from 1966 for the World Cup Championship to be held in England celebrating the winning countries from the past.  The distinctive shape of Italy in the background with an Italian player heading the ball from 1934 and the first ever Football World Cup in 1930 held in Uruguay (and won by them), shows the back to the goal bicycle kick.  Always spectacular when it comes off.

An entry to Viridian Postcard's Sunday Stamps theme of Maps

Sunday, 20 May 2012

In The Post

I was wondering if I had received any interesting stamps since the 10th of May for this week's meme challenge and then on Tuesday this wonderful quartet came sailing into my mailbox from Canada. Lots of countries have gone for the easy option of black and white historic photograph for the Titanic celebrations (including my own) but I think the Canadian issue is one of the most imaginative.  Four stamps making the whole. As my postcrossing friend Denise is a stamp enthusiast she has retained the sheet edges containing all that lovely philatelic information.  The other thing she likes to do is theme her stamps so from her collection of older stamps she made up the postage with 
a 1978 Canadian Inuits 'Travel' series showing a soapstone sculpture of a sailing umiak by Joe Talirunili.  This is a larger boat than the familiar kayak, and more stable, being used to travel on the coast to summer hunting grounds. The title of the sculpture is "Migration" which is what some of those poor passengers who only made it to the graveyard in Halifax were doing.

As you can imagine I was pleased that I had such wonderful stamps arrive in time to share on the Sunday Stamps meme but then a few days later a package with these on arrived

from Eeva in Finland so then I was even more excited.   From left to right she has used the 2010 stamp of the Torronsuo National Park, a near natural area of raised bog, you can see where it is from the little map on the stamp. We have raised bogs here and they are fascinating habitats even though sometimes there is a possibility  of disappearing up to your knees in bog and getting very muddy.  I had not realised that Finland were doing one stamp a year on their national parks  and the next is one issued this year of the most recently designated park - Sekämeri, only the 5th marine national park. It consists of 160 kilometres on the western coast, 99% of it lies under the surface.  The designer Teemu Ollikainen took the picture above sea level on the top of the stamp and the marine biologist Heidi Arponen dived to take the underwater photo.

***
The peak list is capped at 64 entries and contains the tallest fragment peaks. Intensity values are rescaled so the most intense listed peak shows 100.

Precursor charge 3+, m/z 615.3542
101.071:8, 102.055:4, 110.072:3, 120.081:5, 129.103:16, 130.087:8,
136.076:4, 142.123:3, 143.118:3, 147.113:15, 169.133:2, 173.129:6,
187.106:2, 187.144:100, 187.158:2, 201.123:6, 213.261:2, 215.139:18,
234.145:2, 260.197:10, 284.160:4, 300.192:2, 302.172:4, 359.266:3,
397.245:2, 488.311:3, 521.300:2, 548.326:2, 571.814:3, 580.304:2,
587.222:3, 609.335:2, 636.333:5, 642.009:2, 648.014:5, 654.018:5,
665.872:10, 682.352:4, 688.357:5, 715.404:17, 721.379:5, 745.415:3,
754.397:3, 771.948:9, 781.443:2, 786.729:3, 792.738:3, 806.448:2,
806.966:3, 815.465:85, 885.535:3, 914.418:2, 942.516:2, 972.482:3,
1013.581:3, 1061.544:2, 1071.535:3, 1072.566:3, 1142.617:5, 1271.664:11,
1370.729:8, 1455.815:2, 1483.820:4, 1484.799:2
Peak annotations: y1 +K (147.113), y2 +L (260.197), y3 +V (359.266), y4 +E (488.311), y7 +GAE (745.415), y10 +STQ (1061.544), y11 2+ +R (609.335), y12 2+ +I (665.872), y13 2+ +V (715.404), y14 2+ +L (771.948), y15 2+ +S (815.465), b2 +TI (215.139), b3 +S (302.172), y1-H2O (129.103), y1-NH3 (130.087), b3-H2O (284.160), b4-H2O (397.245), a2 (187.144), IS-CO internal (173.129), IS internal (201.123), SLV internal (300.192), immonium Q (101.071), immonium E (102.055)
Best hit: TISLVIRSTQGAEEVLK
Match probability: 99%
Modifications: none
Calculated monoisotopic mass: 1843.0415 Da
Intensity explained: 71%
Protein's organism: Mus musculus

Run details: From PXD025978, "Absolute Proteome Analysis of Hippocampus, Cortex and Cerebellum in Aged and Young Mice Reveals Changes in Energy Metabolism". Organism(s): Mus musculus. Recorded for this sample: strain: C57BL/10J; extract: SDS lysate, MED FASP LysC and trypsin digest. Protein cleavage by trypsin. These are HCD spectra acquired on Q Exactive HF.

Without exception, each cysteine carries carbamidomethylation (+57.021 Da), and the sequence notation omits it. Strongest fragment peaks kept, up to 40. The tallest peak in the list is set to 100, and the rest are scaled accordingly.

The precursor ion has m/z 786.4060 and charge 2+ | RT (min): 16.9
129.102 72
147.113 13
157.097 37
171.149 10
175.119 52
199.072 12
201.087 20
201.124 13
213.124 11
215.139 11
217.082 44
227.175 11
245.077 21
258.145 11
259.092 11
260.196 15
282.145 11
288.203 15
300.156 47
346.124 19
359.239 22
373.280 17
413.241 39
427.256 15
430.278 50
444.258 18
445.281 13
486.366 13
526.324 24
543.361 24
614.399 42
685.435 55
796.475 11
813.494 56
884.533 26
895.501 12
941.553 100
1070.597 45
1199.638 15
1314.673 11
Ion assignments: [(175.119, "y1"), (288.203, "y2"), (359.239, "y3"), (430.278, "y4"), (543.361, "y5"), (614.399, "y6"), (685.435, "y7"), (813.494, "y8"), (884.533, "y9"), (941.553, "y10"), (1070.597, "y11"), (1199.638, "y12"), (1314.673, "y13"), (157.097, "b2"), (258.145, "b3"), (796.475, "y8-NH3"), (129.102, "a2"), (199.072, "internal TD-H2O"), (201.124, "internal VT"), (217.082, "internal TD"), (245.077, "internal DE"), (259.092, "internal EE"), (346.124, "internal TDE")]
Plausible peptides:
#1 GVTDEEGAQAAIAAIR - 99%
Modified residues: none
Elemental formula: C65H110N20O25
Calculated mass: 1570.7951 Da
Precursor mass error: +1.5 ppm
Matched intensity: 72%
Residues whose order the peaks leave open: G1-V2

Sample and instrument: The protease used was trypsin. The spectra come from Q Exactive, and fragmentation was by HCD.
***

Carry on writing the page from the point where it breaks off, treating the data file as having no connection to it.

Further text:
Next are the stamps for this years Europa theme of "Visit..."  These were designed by Johannes Ekholm who chose old Finnish travel posters. I love the travel posters of the 1930s but have never seen any Finnish ones before, as you can see Eeva, another stamp lover,  has left the stamp booklet edges on the stamp with their details  The first is part of the 20 miles of sandy beach of Hanko on the south coast of Finland,  the lake is Saimaa, the largest in Finland.  They both certainly make me want to Visit Finland, doesn't it look luscious. Lastly